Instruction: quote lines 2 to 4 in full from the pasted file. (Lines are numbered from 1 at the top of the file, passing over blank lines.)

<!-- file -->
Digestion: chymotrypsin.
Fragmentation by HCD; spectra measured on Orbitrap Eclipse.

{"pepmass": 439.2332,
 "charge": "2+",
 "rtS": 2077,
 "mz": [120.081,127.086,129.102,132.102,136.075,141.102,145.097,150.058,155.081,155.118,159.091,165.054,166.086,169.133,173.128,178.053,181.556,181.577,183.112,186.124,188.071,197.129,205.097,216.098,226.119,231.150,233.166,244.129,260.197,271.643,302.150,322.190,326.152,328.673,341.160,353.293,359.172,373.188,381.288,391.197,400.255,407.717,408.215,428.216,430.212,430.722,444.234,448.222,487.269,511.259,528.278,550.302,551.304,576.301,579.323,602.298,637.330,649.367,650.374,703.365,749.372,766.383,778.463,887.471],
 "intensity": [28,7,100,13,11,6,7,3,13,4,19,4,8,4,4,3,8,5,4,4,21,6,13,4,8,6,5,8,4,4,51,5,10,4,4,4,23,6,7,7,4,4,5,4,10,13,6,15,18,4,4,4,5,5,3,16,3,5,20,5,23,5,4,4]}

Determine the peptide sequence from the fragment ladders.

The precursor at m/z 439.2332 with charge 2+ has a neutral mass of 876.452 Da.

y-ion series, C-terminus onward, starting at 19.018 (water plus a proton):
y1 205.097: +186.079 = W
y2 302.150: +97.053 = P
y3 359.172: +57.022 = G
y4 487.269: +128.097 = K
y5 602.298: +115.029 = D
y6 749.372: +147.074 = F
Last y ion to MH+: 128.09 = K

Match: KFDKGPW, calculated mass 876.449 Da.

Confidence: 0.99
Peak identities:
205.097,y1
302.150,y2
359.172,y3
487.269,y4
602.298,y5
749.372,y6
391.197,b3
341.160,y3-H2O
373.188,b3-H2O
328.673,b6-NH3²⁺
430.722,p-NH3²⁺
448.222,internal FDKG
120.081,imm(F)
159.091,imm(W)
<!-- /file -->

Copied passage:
Fragmentation by HCD; spectra measured on Orbitrap Eclipse.

{"pepmass": 439.2332,
 "charge": "2+",